The sample uses NServiceBus.Extensions.DependencyInjection to integrate with the Microsoft dependency injection system. If the sample were using the .NET Generic Host, the NServiceBus.Extensions.Hosting package would be used instead, which would also integrate with Microsoft's dependency injection abstractions.

In the configuration, both ConnectionHolder and IDataService are registered as Scoped, which in NServiceBus means that each message being processed will get a new instance. DataService is registered as the implementation for IDataService.

endpointConfiguration.RegisterComponents(services =>
    services.AddScoped<IDataService, DataService>();


In order for the ConnectionHolder to be filled with the details from the current message processing pipeline, a pipeline behavior is used, which will run before the message handler.

public class SqlConnectionBehavior : Behavior<IIncomingLogicalMessageContext>
    public override Task Invoke(IIncomingLogicalMessageContext context, Func<Task> next)
        // Get the SQL connection/transaction used by SQL Transport
        var transportTx = context.Extensions.Get<TransportTransaction>();

        // Get this message's ConnectionHolder from the DI container
        var connectionHolder = context.Builder.GetRequiredService<ConnectionHolder>();

        // Assign the connection/transaction for the data service to use later
        connectionHolder.Connection = transportTx.Get<SqlConnection>(
        connectionHolder.Transaction = transportTx.Get<SqlTransaction>(

        // Invoke the next stage of the pipeline,
        // which includes the message handler
        return next();

The hardest part is retrieving the current connection/transaction information, as this is different based on the transport and persistence in use. In this case, the SQL Server transport is managing the connection and transaction as part of receiving the message, so the necessary data resides in the TransportTransaction which is accessible as an extension point on the behavior's context variable.

For help finding the correct ambient connection/transaction information in a specific scenario, contact support.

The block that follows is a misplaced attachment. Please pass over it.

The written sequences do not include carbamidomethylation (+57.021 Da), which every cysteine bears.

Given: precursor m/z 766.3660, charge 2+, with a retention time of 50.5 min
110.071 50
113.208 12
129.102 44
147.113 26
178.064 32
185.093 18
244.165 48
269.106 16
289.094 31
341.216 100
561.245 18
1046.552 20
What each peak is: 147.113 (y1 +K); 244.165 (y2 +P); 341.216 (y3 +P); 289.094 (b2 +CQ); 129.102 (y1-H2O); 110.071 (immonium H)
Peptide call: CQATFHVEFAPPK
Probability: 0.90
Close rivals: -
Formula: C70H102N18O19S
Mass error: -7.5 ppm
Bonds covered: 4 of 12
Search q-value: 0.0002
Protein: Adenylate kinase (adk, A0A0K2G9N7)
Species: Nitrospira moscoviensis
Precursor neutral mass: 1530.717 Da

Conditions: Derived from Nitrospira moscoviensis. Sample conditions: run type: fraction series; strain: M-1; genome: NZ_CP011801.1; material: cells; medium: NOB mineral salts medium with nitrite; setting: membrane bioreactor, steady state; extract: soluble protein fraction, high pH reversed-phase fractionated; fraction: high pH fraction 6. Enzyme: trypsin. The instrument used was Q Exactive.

Using Behavior<IIncomingLogicalMessageContext> ensures that the behavior will be run in the stage just before the message handler is invoked. Calling the next() delegate determines where the next step of the pipeline chain (i.e. the message handler) will be called. For more information on the ordering of pipeline stages see Steps, stages, and connectors.

Once the behavior class exists, it must be registered with the pipeline:

    "Forwards the NServiceBus SqlConnection/SqlTransaction to data services injected into message handlers.");

Message handler

With the connection holder, data service, and behavior established, message handlers can now take a dependency on IDataService and have a data service injected that already knows about the ambient connection and transaction:

public class TestMessageHandler : IHandleMessages<TestMsg>
    IDataService dataService;

    public TestMessageHandler(IDataService dataService)
        this.dataService = dataService;

    public async Task Handle(TestMsg message, IMessageHandlerContext context)
        // Not necessary-shows that dataService details are same as NServiceBus
        var storageSession = context.SynchronizedStorageSession
        var currentConnection = storageSession.Connection as SqlConnection;
        var currentTransaction = storageSession.Transaction as SqlTransaction;
        var isSame = dataService.IsSame(currentConnection, currentTransaction);
        Console.WriteLine($"DataService details same as NServiceBus: {isSame}");

        // Use the DataService to write business data to the database
        Console.WriteLine($"Saving business data: {message.Id}");
        await dataService.SaveBusinessDataAsync(message.Id);

When executed, the sample generates output similar to the following:

Press S to send a message, or Enter to exit
DataService details same as NServiceBus: True
Saving business data: 76a9419b-bde0-470e-b1fa-83cefb544f84
DataService details same as NServiceBus: True
Saving business data: ebe1b32b-e1b9-4262-95ed-a29e9b68dc7a

This shows that the business data is persisted to the database, and that the connection and transaction used are the same that would be obtained by calling .SqlPersistenceSession().

Related Articles

  • Accessing data via SQL persistence
    How to access business data using connections managed by NServiceBus SQL persistence.
  • SQL Persistence
    A persister that targets relational databases, including SQL Server, Oracle, MySQL, PostgreSQL, AWS Aurora MySQL and AWS Aurora PostgreSQL.
  • SQL Server transport
    An overview of the NServiceBus SQL Server transport.